During several evenings last fall, I spent about an hour each night (well, almost) before going to sleep playing the piano. But if anyone were to listen in and catch my choppy, halting progression on “On Top of Old Smoky” or “Goodbye, Old Paint,” she would immediately recognize my lack of talent. Unless, of course, she’d just read Daniel Coyle’s The Talent Code.
I like books like Coyle’s The Talent Code and Malcolm Gladwell’s Outliers (which I wrote on relatively recently) in part because they model good writing. They tell stories, stories that pull in the reader, and make the author’s argument tangible and personal. But much more importantly, The Talent Code, like Outliers, is immeasurably empowering. Empowering enough to send me eagerly to my basement after I put my kids to sleep to practice the piano.
In Outliers, Gladwell creates an equation for success–success = talent + hard work + opportunity–but his overriding message is that talent is overrated. Hard work and opportunity are truly the defining traits of successful people. Coyle’s work creates the perfect counterpart for Outliers; The Talent Code zeroes in on a particular definition of talent itself, incorporating a layman’s introduction to recent findings in neuroscience.
Myelin is the headliner in Coyle’s brief intro to neuroscience, which I’ll make even briefer here. The brain’s firing of neurons is what enables us to do, well, anything. This “firing”–the transmission of a signal–is much faster and stronger when its path is insulated. Myelin is this insulation, and it grows when we practice, especially when we engage in what Coyle calls “deep practice.” When these signals are faster and stronger, whatever action they support is likewise improved. In short, Coyle argues that heavy myelin insulation for one or another particular signal is the literal definition of talent.
Let’s look back to that equation I derived from Outliers–success = talent + hard work + opportunity. Now if we modify the equation with Coyle’s understanding of talent, our new equation is this: success = hard work + hard work + opportunity. And since opportunity can be created by hard work, our ultimate equation could really be simplified to this: success = hard work (or hard work times three, if you prefer).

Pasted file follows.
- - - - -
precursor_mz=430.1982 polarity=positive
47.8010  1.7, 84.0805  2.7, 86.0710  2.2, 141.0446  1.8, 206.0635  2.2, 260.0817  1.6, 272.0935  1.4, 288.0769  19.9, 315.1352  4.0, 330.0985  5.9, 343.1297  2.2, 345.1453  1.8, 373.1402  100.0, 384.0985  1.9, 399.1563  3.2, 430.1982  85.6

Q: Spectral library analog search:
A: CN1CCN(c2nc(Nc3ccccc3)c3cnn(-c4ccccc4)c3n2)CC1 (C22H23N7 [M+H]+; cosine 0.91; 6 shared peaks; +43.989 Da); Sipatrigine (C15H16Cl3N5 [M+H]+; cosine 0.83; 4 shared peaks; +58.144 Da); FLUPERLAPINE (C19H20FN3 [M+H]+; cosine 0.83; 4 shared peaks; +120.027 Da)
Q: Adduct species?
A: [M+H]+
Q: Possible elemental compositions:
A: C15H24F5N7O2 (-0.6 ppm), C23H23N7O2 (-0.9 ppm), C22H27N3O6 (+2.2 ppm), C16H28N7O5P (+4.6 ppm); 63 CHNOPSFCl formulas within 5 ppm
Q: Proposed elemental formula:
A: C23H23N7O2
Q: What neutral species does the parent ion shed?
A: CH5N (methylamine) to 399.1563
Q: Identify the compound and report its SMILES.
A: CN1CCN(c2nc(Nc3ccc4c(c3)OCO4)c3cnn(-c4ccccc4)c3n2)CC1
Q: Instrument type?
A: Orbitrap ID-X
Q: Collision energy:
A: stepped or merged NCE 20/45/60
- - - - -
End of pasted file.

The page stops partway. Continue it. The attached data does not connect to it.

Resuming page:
Now that might seem overly simple. Really, it is. But Coyle’s presentation of hard work illustrates the nuance of what some might call “perfect practice.” The type of hard work that most effectively grows myelin to wrap neural circuits, thereby creating talent, is hard work that is at the edge of one’s ability.
If I’m skiing, I’m not really working hard if I’m not falling down on occasion. If I’m playing the trumpet, I’m not really working hard if I play the piece flawlessly. If I’m playing basketball, I’m not really working hard if I make moves and take shots with which I’m already comfortable.
Practicing on the edge of my ability, though, is where I make rapid improvements in short amounts of time. The beauty of this is that I, and anyone, can apply this recognition to any part of my life and know that, through struggle, I can gain skill in ANYTHING. I didn’t mean to yell at you there, but literally, anyone who wants to improve at anything, quite simply, can.
In the realm of college admissions, this philosophy can be applied almost everywhere. Test prep with a focus on the problems that are just a touch too hard right now. Cold calling local non-profits or businesses to explore the possibilities of an internship or alliance with a school organization. Reading ever more challenging material. Regularly writing about advanced topics. Applying for numerous competitions or awards in any field, even–maybe especially–if it seems unlikely that you will win. All of these efforts will build–incredibly efficiently–the types of skills needed to succeed in college admissions, and much more importantly, college itself and life thereafter.
The current trend in the most competitive college admissions is to be interesting, to stand out from other high school superstars through some extraordinary accomplishment, to be a pseudo-expert in one particular topic as a high school student. Coyle’s message is this: pick an area that you love–any area–and put in as many focused hours of practice on the edge of your ability as possible. With enough time and effort, you will become that pseudo-expert. Be empowered.